Back in 1992 something happened I haven't mentioned. That shows how impressed I was by it. In mid-October I was named an Officer of the Bank; Operations Officer to be exact. My title was now Bank Operations Officer, Operations, Methods and Project Manager, a bit overly long and redundant. My Officer designation would change over the years: Operations Officer, Retail Officer, Financial Officer and I finished out as a Marketing Officer.

Being named a Bank Officer was considered quite the honor. Personally I could never take it all that seriously. I told people the benefits of being an officer were:

I got to go to a boring quarterly meeting with all the other officers to hear announced what we usually already knew. This required going to the Gold Room at the Hotel Dupont in the late afternoon after normal hours. A cocktail party was held immediately after the meeting with plenty of free booze. I hated cocktail parties and avoided them like the plaque. I was not a particularly good schmoozer and I had no taste for standing about gulping down cocktails. I am surprised half our officer corps weren't wiped out in DUI accidents following these meetings.

I got my picture in a whole bunch of different newspapers.

I was able to sign certain transaction. This proved a real nuisance. People in the office were required
to obtain an officer's signature on many of the transactions they wrote. I became a prime signer for these clerks because I tended to be more available. There were a lot of these mundane slips, too many to read. Heaven knows what I was signing for. I just hoped no one was slipping their car payments in there.

This did give me the right to eat in the Officer's Dining Room, meaning I could pay more for basically the same meals served in the Cafeteria. I wasn't going to go to the Officer's Dining Room. It was located in downtown Wilmington, by Rodney Square, in the headquarters; my office (pictured right) was in the Wilmington Trust Plaza in the New Castle Corporate Commons. We were behind the Wilmington Airport and the Air National Guard. I would have hd to drive up I-95 and back to eat there and the drive would have cost me my lunch hour.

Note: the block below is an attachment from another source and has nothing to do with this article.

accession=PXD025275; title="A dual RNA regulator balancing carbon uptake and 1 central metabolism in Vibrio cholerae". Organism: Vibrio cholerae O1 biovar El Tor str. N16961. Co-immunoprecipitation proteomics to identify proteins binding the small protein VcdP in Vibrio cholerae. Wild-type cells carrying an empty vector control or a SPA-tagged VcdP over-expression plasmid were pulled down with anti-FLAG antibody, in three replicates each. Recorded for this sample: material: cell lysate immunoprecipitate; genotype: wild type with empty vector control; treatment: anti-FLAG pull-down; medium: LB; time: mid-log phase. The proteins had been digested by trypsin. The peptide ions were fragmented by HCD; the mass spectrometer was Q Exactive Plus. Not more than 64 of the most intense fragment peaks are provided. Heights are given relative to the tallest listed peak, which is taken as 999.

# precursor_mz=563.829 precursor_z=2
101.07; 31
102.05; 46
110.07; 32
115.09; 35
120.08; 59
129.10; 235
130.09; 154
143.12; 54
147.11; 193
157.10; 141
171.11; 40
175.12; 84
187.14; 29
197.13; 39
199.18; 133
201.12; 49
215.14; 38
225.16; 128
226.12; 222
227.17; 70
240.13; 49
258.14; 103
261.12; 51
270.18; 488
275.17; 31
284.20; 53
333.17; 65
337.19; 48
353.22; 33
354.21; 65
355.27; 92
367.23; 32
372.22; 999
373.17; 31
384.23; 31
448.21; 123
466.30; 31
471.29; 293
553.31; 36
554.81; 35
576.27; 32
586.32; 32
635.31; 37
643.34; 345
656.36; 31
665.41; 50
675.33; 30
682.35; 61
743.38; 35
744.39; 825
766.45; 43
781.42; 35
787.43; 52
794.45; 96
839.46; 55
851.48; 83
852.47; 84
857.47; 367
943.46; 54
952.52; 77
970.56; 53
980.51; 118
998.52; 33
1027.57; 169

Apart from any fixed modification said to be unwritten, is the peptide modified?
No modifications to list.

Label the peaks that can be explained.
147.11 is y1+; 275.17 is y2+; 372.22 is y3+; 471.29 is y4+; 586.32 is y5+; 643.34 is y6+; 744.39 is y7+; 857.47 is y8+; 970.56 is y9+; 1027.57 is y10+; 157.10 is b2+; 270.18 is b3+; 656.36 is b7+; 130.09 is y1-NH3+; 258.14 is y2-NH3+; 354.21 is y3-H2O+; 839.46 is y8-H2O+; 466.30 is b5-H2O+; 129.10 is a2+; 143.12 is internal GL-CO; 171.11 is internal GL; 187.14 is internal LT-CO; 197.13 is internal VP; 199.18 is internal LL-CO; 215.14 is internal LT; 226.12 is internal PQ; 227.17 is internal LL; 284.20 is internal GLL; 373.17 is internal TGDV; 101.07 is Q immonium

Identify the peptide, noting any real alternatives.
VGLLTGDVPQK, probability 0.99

There is always a certain pattern to each year. On March 1, 1994 came Laurel's birthday.  It was hard to believe that this was the year she turned 16. This meant she might be riding horses today, but she might be driving cars tomorrow. In the picture, with her cake, is Laurel and her brother, Darryl. I stand between them, what shows of me. I really wasn't feeling well that day.

We had Easter dinner at the Spring City Hotel in 1994, my parents paying for us all.
April 20 was opening day of Little League season. Darryl had been drafted by the Orioles, which was the same name as his first team when he was in the instructional league. Mark Tracy was the manager. I was on the team as the bench coach and record keeper. One of the other coaches went out and bought everyone on the team an official Baltimore Orioles cap. Some of the league officials were upset with this, but we wore the caps all season. The coach on the left is the one who did this. Mark Tracy, Sr., the manager, is the second adult from the left. I'm the guy all in dark clothes on the far right. Darryl is the second boy standing to my right and I believe that is ark TracyJr., his right.